"Okay. Go in the house. Tell this Chinese good guy to stay outside in the back, and you lock the doors and wait for me,” Letty told Jade. “Don’t open the door again. Okay?”
“Okay,” Jade agreed. “Okay. I'm in the house now. He’s out there now on the patio. He just sat down on one of the patio chairs.”
Oh, great, Letty thought. Making himself comfortable.
"I'll be there in fifteen minutes," Letty said.
"Oh, thank you, thank you, Letty."
The drive across the city went fast despite the Friday five o'clock traffic Letty caught every green light, which she considered a minor miracle. Night had fallen when she pulled up in front of Jade's house. Letty could see that Jade had turned on every light in her house and outside, too, on the front porch and along the side of the house where the unlocked gate stood open.
Letty walked along the side walkway and came around the back of Jade’s house. She saw the Chinese man immediately. He had been sitting on a patio chair, but at the sound of Letty’s footsteps, he rose to his feet and faced her. He nodded politely. Letty said nothing. She knocked on the back door without turning her back to the man. She called out to Jade.
She could hear Jade moving around in the kitchen…cooking, no doubt. Their friends Seri and Maggie had teased Jade about what a little homemaker she was, always cooking and decorating for holidays and loving on those little third-graders that she taught every day. That is, they teased her until Carlos disappeared. Jade didn’t have anyone to keep a home for anymore. Letty thought maybe Jade cooked now to deal with her anxiety. It's a wonder she wasn't hugely fat, but somehow Jade had stayed slender, even thin. It occurred to Letty for the first time that Jade might be cooking, but she might not be eating.
Letty looked directly at the man standing about ten feet away.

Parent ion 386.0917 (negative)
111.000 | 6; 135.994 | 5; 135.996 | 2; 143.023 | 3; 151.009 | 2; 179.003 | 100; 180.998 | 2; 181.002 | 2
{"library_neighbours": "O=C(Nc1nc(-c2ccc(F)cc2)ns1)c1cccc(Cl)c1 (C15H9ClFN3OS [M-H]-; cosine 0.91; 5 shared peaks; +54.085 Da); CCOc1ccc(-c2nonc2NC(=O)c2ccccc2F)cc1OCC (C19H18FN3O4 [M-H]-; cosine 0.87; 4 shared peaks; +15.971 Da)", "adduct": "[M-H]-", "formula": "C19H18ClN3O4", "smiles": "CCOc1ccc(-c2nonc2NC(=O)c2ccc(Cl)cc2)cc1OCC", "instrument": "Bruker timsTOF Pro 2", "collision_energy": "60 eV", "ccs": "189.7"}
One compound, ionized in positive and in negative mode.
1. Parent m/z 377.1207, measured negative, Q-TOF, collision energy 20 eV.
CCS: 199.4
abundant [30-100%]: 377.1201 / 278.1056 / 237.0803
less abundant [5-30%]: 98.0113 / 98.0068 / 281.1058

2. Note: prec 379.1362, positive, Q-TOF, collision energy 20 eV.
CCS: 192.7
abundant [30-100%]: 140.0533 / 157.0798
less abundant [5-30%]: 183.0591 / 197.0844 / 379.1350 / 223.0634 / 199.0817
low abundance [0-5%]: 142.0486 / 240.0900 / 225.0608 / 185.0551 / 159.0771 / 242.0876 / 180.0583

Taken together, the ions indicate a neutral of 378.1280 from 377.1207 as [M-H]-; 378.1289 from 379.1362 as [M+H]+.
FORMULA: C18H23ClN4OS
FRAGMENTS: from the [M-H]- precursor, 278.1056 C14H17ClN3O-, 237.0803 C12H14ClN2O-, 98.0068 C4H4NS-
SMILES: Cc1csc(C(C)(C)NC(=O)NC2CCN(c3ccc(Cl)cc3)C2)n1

“My name is Letty Valdez, and I am a private investigator. And you are?”
“I am Zhou Liang Wei. I am a Detective Inspector from the Ministry of Public Security, People’s Republic of China.”
Letty noticed immediately that the man spoke English quite well. His accent was Chinese, but also faintly British.
By this time, Jade had opened the back door. More light spilled onto the patio. Letty took a closer look at the uninvited foreigner. She guessed Zhou was about five feet nine inches tall in his bare feet, maybe even five feet ten inches. He was a couple of inches taller than Jade – but not slender like Jade. He was all muscle. He looked very fit in an athletic way, like someone who worked out regularly. He wasn’t so much a pumped-up muscle builder but more someone who focused on the agility and strength needed to accomplish specific tasks, like taking out an opponent in hand-to-hand combat – the kind of skills a cop would need, Letty guessed. He probably outweighed Jade by thirty pounds but every pound was muscle. Although Zhou had to look up to Letty’s six feet, Letty intuited that she would have a hard time bringing this man down despite her size and her training in martial arts. She was sure that he was a martial arts practitioner, and a good one, too. The man looked relaxed, but she knew he was sizing her up as well.